The Box

box00

“Oh, good, the box!” exclaimed Anna, Ryan, Carson, and Melanie.

This box has become a castle, a fire engine, a puppet theatre, a pirate ship, a bus, a house, a spaceship, and more. Once that box wore out, I’d head for Sears appliance store to solicit another box.

So, what’s so great about a box?

The box gave permission to the children (aged 4-8) to pretend. No direction was given, not even suggestions. The children themselves initiated with “let’s make a boat” or “let’s make a castle.” Occasionally they would ask for “props” like a bowl or supplies like a piece of fabric or magic markers. Sometimes I provided some costumes (mostly props like a toy sword, a king’s crown, a cowboy hat, or a fireman’s hat).

Obviously the box is a mere sample of imaginary play. The same could be said of a sandbox, a set of Legos, a set of magnets, an assortment of craft materials, a doll’s house, or other free-play resources. The point is that this kind of play meets the criterion of “behavior without dreading its consequences (Csikszentmihalyi 1981).” Nobody is directing or judging the child.

I call this “purposeful play” not because the child has a purpose for his imaginary play but because we parents and educators know that this kind of play serves an important purpose, in fact, several important purposes. Allowing time for children to play without direction or interruption (except for a few safety limits) has several short and long-term positive consequences. These “box children” have a significant advantage over the “non-box children.” The consequences reach far into the future (through elementary, high school, and beyond).

Physical development

These children are in motion as they stretch, lift, and balance, developing flexibility and strength. Fine motor skills are refined as they draw, cut, trace, and paint. To “get out their bubbles” they run around occasionally, often still within their imaginary play, like running from the hunters, hiding in the woods, or dancing in the court. Watching these active children, we often remark, “I wish I had their energy!” This energy-output is needful for the present but also for long-term body health and stress relief. Stored energy can result in anxiety. Sometimes nail biting, hair pulling, “tense tummy” and test anxiety, all of which can be resolved by more physical play.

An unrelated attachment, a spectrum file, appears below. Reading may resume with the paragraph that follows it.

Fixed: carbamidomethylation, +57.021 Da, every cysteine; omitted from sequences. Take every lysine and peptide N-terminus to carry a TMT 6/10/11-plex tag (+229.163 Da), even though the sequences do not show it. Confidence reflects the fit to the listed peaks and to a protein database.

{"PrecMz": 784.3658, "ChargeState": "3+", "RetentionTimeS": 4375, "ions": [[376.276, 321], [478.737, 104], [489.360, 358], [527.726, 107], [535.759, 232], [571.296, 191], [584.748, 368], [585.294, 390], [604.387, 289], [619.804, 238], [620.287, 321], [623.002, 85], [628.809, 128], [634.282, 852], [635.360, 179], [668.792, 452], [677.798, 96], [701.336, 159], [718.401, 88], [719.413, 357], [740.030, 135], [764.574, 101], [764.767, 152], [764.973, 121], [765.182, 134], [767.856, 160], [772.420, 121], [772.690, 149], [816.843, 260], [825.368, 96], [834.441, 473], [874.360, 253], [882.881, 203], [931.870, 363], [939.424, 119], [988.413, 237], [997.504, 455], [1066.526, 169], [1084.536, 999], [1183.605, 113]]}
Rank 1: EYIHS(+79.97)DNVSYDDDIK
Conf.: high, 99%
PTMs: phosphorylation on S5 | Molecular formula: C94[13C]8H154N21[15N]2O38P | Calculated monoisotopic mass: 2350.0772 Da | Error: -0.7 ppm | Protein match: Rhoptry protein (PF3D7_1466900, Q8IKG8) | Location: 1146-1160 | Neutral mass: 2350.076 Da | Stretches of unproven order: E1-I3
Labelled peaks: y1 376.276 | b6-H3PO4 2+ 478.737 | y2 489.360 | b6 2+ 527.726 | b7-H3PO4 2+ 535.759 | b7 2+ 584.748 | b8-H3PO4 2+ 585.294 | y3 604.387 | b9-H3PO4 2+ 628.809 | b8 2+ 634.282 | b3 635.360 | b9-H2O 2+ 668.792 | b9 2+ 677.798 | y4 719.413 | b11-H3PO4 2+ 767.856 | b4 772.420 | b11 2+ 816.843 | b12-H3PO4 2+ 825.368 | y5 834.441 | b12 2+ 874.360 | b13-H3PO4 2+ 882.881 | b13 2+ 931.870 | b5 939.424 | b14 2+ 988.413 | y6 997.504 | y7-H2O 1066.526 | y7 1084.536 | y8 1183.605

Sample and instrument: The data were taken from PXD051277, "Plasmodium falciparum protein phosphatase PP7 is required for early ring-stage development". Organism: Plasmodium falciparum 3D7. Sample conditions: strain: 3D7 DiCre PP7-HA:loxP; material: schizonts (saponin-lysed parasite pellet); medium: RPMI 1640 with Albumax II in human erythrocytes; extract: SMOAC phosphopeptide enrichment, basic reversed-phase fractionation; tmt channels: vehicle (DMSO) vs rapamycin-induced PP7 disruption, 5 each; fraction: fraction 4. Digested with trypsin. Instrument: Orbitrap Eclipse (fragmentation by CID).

Character development

Think of the traits of kindness, patience, determination, and self-control. Parents teach these character traits, but children practice them during their imaginary play even if they are playing alone. For example, watch children empathize with both real and pretend friends as they practice putting themselves in the other’s shoes.

Cognitive development

One reason that parents/educators limit the child’s imaginary play is to insure that the child “builds academic skills” and “doesn’t get behind.” Therefore, it’s common for parents to begin teaching letters, numbers, and fact memorization during the primary years. This, in moderation, is fine, but the cognitive skills most needed at this age are found in purposeful play. Those more academic skills can wait until later.

I teach high schoolers and observe those who have been “box children” and those who have not. A trend in education these days is to learn the “facts” early – memorizing, reciting the alphabet and phonics, and completing worksheets. Both can recite facts, but the “box children” usually have higher intellectual competence. They are more proficient in problem solving, making associations, inquiring, using appropriate vocabulary, and expressing themselves both orally and in writing. Their verbal skills are far superior. Long before children are ready to write formal stories, they are creating stories through dress-up, puppets, dolls, and boxes.

Enjoyment of learning

Lastly, but perhaps most importantly, the “box children” enjoy learning. This is so important to foster in the younger years. I’ve worked with fourth-graders who “hated school” and didn’t want to learn. Somebody put the brakes on these young children’s natural bent to explore, to inquire, to design, to problem-solve, and to have fun in the process. In contrast, the “box children” are noted for “active learning” rather than just going through the motions of completing assignments. They have an increased attention span and rely less on direction from teachers or just “getting the right answer.” They invest themselves in learning, engrossed in assignments.

Disclaimer

Life is not merely play. I call the above purposeful play. There’s another kind of play – procrastinating play, which is avoidance of obedient action. “Stop playing with your food, and just finish your dinner” or “Stop playing with the broom, and finish sweeping the floor.” A wise parent differentiates the limits for the child. For example, “After you’re finished eating, you can go out and play” or “After you sweep the floor, you can play with the broom.” Then the child is ready for his purposeful play.

So, after you eat and do your chores, go play!

–Carole Thaxton
Director, English teacher

B.A. biology, M.S. counseling from Syracuse University, is 16-year home-schooling mom, teacher, counselor, co-author of the KONOS CURRICULUM and author of writing curriculum. She founded the KONOS ACADEMY OF PRAGUE, an international Christian worldview secondary school. She currently directs KONOS ACADEMY (KONOS KIDS, KONOS JUNIORS, KONOS ACADEMY), teaches at the academy, and counsels parents.

One Comment

Leave a Reply

(*) Required, Your email will not be published